Book Review: Lock In by John Scalzi

Lock InLock In by John Scalzi

Publisher: Tor

Publication Date: August 26, 2014 (first published August 14, 2014)

Edition: Hardcover, 336 pages

Genre: Science fiction, Mystery, Crime

Rating: 4/5


 Backcover:

Fifteen years from now, a new virus sweeps the globe. 95% of those afflicted experience nothing worse than fever and headaches. Four percent suffer acute meningitis, creating the largest medical crisis in history. And one percent find themselves “locked in”—fully awake and aware, but unable to move or respond to stimulus.
One per cent doesn’t seem like a lot. But in the United States, that’s 1.7 million people “locked in”…including the President’s wife and daughter.
Spurred by grief and the sheer magnitude of the suffering, America undertakes a massive scientific initiative. Nothing can restore the ability to control their own bodies to the locked in. But then two new technologies emerge. One is a virtual-reality environment, “The Agora,” in which the locked-in can interact with other humans, both locked-in and not. The other is the discovery that a few rare individuals have brains that are receptive to being controlled by others, meaning that from time to time, those who are locked in can “ride” these people and use their bodies as if they were their own.
This skill is quickly regulated, licensed, bonded, and controlled. Nothing can go wrong. Certainly nobody would be tempted to misuse it, for murder, for political power, or worse….

This book was great! It what at all what I expected going in though. Based on what I had heard about Scalzi and the synopsis of the book, I was expecting pretty much a straight sic-fi book, with a little mystery in it for plot. Instead, I got this awesome science-fiction murder/crime/mystery novel.

The relationship between Shane and Vann is your typical young guy becoming the partner of the old willy vet. Don’t let sound bad though, Sclazi does it great. Chris Shane is a great young protagonist, very intelligent, with a great sense of humor and sarcasm. Vann is the old vet on the force, who has some dark history that we don’t know about, always testing Chris since he is new on the job. The relationship between the two is solid.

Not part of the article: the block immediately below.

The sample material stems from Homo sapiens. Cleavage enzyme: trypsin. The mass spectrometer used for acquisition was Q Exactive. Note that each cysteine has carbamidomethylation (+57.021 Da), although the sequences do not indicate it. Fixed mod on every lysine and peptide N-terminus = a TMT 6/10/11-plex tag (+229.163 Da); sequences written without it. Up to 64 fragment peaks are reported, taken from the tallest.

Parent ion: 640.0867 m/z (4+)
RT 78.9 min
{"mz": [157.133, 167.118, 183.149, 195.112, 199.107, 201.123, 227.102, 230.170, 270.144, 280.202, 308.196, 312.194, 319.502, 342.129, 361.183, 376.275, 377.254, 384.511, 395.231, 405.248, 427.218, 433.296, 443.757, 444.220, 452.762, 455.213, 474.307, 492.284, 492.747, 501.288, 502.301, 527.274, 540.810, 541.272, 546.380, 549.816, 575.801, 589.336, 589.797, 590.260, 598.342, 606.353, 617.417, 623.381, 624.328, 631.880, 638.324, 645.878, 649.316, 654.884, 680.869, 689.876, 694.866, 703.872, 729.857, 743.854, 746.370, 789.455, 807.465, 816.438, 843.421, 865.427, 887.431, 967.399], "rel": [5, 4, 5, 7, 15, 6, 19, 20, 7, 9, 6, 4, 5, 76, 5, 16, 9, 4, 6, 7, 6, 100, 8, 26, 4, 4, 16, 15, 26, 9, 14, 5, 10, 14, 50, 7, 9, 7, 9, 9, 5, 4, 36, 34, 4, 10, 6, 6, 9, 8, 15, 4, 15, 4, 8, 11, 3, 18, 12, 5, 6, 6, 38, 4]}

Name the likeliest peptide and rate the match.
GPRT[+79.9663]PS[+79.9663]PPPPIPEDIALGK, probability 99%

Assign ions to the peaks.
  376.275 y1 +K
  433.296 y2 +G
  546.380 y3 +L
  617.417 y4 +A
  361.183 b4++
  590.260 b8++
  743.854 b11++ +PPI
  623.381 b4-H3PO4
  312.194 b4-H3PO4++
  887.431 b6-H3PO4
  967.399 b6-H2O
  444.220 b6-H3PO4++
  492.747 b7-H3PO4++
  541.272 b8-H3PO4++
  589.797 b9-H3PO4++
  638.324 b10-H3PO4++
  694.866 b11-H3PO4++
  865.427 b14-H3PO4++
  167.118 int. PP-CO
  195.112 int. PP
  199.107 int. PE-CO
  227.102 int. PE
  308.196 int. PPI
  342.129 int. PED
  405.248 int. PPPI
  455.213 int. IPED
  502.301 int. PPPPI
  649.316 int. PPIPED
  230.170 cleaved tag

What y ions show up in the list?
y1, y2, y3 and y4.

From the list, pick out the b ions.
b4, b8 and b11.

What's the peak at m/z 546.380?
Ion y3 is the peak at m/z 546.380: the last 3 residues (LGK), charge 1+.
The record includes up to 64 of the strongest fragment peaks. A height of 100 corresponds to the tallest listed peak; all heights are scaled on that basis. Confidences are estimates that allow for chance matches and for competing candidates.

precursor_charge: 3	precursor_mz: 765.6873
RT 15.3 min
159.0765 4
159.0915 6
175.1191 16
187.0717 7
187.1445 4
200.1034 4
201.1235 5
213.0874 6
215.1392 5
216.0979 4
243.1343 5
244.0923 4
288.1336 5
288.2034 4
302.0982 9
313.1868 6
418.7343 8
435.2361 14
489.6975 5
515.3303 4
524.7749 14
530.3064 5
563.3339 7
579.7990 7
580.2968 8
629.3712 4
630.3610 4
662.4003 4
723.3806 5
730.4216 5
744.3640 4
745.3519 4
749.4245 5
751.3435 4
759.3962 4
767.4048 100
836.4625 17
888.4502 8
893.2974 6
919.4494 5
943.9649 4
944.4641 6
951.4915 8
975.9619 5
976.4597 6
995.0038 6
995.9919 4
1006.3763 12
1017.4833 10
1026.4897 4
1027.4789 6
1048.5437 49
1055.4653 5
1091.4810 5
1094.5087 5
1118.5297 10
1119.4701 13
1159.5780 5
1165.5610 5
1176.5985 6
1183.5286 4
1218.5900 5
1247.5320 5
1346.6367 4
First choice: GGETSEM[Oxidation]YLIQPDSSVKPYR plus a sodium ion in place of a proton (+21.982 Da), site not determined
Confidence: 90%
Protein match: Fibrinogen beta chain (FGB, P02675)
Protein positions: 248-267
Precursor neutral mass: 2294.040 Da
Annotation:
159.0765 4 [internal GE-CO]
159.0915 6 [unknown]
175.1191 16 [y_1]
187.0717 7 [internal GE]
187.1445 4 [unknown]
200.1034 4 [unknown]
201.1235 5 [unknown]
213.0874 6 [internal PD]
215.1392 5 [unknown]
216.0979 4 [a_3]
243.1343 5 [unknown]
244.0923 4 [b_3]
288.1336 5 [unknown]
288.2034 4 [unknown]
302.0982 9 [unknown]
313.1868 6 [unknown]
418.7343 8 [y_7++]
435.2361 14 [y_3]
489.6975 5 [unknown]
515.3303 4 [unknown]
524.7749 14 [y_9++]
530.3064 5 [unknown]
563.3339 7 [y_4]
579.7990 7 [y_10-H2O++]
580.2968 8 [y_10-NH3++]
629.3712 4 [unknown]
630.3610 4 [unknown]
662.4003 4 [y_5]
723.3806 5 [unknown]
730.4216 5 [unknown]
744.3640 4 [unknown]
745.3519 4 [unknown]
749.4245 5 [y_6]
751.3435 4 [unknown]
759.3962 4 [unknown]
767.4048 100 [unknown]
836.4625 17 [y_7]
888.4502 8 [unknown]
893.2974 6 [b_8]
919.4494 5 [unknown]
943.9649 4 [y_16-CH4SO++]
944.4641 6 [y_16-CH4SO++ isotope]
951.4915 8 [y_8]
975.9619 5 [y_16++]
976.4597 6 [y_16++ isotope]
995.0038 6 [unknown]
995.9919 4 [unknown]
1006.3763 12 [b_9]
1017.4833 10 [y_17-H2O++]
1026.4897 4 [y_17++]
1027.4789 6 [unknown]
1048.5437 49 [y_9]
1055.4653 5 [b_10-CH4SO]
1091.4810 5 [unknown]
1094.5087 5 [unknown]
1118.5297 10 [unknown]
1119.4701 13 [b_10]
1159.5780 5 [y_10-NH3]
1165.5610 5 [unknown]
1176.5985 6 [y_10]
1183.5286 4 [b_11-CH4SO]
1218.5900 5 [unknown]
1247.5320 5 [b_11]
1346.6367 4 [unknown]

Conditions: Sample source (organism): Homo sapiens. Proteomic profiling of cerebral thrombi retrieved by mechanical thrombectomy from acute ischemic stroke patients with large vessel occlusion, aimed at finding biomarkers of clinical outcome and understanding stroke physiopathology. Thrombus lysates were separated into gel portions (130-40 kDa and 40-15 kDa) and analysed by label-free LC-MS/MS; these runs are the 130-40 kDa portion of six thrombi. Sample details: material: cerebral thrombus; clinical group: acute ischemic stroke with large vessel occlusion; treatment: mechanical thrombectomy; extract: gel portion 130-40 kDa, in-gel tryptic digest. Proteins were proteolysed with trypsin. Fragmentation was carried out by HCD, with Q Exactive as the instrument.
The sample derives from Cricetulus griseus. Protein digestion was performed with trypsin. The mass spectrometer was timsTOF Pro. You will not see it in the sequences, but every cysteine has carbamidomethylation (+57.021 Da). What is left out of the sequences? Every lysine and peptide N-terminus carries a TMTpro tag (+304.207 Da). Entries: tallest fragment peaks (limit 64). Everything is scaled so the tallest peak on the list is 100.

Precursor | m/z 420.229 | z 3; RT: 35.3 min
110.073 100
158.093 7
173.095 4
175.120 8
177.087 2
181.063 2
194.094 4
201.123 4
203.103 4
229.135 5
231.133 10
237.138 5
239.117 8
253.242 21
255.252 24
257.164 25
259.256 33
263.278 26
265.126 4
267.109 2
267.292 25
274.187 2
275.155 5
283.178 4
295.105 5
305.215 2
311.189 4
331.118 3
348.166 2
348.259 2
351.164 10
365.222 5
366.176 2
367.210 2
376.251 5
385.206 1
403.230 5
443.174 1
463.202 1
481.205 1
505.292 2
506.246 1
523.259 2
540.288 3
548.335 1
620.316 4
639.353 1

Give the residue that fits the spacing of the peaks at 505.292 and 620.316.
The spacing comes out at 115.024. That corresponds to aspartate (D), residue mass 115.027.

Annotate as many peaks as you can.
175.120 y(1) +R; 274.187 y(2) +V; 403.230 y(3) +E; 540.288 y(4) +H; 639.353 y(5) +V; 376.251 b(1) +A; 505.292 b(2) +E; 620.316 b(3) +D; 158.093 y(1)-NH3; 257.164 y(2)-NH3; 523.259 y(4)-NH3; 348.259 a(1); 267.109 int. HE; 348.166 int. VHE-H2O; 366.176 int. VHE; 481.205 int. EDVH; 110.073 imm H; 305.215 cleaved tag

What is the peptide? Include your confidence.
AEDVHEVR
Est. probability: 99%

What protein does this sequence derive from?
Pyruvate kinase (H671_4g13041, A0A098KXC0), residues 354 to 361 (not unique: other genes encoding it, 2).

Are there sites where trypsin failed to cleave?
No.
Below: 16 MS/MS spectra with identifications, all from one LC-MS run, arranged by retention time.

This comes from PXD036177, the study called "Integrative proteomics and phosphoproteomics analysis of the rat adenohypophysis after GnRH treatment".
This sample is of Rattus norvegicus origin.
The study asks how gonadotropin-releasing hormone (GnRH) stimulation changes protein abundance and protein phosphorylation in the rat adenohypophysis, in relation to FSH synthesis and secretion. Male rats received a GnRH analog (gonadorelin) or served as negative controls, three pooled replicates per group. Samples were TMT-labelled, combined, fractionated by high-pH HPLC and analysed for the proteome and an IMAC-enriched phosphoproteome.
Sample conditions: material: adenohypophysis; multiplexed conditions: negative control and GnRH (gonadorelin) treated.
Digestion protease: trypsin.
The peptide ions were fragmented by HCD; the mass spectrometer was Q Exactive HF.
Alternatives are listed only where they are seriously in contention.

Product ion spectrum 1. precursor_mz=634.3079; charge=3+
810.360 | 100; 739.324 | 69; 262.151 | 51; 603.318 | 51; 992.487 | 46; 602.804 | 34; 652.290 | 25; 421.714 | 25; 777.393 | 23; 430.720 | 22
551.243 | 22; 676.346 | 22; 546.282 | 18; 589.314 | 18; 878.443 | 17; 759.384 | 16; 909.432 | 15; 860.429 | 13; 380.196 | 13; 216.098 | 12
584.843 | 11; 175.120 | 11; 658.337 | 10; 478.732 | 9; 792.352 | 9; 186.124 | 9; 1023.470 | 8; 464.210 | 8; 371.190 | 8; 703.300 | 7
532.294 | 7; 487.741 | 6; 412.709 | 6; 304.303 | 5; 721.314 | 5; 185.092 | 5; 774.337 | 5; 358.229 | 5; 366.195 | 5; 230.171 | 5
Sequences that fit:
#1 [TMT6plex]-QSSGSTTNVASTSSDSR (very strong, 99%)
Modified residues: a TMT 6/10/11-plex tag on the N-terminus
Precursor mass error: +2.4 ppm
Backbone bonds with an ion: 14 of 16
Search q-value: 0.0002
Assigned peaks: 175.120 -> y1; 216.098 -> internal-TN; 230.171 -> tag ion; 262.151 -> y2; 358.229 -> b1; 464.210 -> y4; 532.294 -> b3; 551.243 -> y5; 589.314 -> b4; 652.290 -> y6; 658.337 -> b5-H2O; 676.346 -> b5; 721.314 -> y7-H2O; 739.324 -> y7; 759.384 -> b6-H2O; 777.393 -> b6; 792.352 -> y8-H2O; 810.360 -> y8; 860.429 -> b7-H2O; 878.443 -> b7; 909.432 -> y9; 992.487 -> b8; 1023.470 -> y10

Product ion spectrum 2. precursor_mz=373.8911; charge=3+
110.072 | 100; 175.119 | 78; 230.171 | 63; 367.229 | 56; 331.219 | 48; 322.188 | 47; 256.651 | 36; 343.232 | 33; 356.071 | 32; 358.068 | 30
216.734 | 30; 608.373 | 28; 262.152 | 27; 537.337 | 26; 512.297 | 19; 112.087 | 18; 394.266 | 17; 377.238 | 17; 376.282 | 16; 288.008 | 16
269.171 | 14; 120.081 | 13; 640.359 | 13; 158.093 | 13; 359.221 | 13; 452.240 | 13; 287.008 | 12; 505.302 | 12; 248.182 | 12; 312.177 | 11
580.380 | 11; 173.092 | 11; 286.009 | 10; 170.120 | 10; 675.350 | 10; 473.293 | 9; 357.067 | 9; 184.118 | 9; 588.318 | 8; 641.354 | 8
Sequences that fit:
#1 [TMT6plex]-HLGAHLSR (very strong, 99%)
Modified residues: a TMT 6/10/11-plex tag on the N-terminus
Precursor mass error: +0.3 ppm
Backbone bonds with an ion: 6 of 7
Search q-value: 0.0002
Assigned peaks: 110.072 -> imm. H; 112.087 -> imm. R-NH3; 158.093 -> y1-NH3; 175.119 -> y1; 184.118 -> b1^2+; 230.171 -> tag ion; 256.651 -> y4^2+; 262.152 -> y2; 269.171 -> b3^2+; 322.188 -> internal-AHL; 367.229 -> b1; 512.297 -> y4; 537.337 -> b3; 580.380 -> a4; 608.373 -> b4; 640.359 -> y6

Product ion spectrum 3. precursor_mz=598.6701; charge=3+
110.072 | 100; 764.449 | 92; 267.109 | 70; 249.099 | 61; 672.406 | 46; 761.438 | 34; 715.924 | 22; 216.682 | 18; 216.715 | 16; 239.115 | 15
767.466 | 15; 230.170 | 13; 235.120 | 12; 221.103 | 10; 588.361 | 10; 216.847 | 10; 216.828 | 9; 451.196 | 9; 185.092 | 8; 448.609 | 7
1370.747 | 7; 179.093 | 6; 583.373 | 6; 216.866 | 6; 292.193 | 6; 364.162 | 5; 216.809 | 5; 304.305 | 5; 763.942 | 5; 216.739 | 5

The actually mystery itself was very good. The beginning left really scratching my head, but about midway though I figured it out. I was a little upset that I had thought I had already figured it out, afraid it might ruin the end for me, but I was way off. My prediction was right, but when the final “catching the and guy” scene came, great twist I did not see coming.

Of course, the science-fiction aspect of the was the best, which is called Haden’s syndrome. Haden’s led to people becoming “Locked in”. I liked to think of it as someone who is in a coma, but fully aware of everything that is going around them. They can’t move, talk, or open their eyes (looks like their sleeping), but still are still fully alert, feel pain, and can think. Because they can’t move or talk though, they cannot communicate to people. That is where the Intergraots come. They are people who had Haden’s, but did not get locked in. Since they still had Haden’s though, their brains also got changed. And now people who are “locked in” can basically put their minds into Inergratots and use their body to walk, talk, eat, and communicate with the world. Locked in people called use these robot machines called “threeps” to get around as well.

All in all, first story I’ve read by John Scalzi and it most definitely will not be my last. This was a book that if I and the time, I would have sat down, lost track of time and read it in one day.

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